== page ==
# Trying to understand this logic

#1

Someone posted this code and a Codecademy Moderator appeared to agree that it works.
For me, it looks like any number 0-0.99 is going to give computerChoice = "rock".
Shouldn't the 0-0.5 and 0-0.75 be placed before 0-0.99.

For example, a value of 0.74 would give "rock".
In my updated code, a value of 0.74 would give "scissors".

Any thoughts?

``````OLD CODE:

var decideComputerChoice = function() {

var computerChoice = Math.random();

if (computerChoice <= 0.99) {
computerChoice = "rock";
}
else if (computerChoice <= 0.50) {
computerChoice = "paper";
}
else if (computerChoice <= 0.75) {
computerChoice = "scissors";
}
else {
computerChoice = "rope";
}
return computerChoice;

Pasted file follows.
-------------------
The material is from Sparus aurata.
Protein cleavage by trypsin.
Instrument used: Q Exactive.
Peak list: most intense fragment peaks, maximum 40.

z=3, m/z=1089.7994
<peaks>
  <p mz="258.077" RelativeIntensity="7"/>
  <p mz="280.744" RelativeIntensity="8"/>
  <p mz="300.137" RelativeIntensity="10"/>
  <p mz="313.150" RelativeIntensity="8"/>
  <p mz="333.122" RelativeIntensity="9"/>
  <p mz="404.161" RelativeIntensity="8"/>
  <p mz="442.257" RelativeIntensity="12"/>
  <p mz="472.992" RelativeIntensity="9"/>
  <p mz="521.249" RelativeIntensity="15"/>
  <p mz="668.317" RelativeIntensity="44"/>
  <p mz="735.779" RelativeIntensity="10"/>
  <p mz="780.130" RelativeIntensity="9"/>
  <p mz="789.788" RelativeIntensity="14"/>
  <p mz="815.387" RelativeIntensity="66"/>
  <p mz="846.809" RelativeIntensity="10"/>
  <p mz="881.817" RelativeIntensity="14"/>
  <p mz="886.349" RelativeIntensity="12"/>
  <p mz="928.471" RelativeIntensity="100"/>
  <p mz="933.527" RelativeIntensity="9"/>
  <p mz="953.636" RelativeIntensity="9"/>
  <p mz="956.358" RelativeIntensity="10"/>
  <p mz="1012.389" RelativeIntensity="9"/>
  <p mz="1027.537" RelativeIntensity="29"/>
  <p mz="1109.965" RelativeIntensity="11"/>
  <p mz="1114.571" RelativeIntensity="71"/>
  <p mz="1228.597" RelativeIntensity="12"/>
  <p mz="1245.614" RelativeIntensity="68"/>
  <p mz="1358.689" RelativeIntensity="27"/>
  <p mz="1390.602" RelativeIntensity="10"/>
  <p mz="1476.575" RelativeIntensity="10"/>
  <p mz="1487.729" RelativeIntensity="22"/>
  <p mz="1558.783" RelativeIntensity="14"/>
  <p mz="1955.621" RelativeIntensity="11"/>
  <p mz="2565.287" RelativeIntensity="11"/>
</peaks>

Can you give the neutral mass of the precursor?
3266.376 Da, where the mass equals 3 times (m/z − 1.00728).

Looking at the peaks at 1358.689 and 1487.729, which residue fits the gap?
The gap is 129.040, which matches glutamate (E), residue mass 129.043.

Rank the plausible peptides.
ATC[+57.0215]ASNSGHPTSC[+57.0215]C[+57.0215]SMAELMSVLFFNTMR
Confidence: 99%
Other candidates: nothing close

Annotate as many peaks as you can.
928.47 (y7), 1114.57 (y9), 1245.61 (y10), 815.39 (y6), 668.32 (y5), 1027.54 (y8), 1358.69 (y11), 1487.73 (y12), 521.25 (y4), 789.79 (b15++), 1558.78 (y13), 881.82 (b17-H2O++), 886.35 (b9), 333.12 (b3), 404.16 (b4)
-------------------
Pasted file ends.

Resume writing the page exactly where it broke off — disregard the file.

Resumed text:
}

NEW CODE:

var decideComputerChoice = function() {

var computerChoice = Math.random();

if (computerChoice <= 0.50) {
computerChoice = "paper";
}
else if (computerChoice <= 0.75) {
computerChoice = "scissors";
}
else if (computerChoice <= 0.99) {
computerChoice = "rock";
}
else {
computerChoice = "rope";
}
return computerChoice;
}``````

#2

I have seen that in a few post but I think it is incorrect as i always get rock. I have come up with this piece of code but I have not had a response. Not sure if you have to use the and (&&) operator.
example:

var userChoice = prompt('Do you choose rock, paper or scissors?');
var computerChoice = Math.random();

if (computerChoice <= 0.33) {
console.log("rock");
}
else if (computerChoice >= 0.34 && computerChoice <= 0.66) {
console.log("paper");
}
else {
console.log("scissors");
}

console.log(computerChoice);

#3

For your code you can use

<= 0.33

and then....

<=0.67

So if the math.random number is 0.3 it would give rock. But 0.4 would fail the first statement but still be picked up by the second statement as 0.4 is <= 0.67. That will make your code clearer for sure

#4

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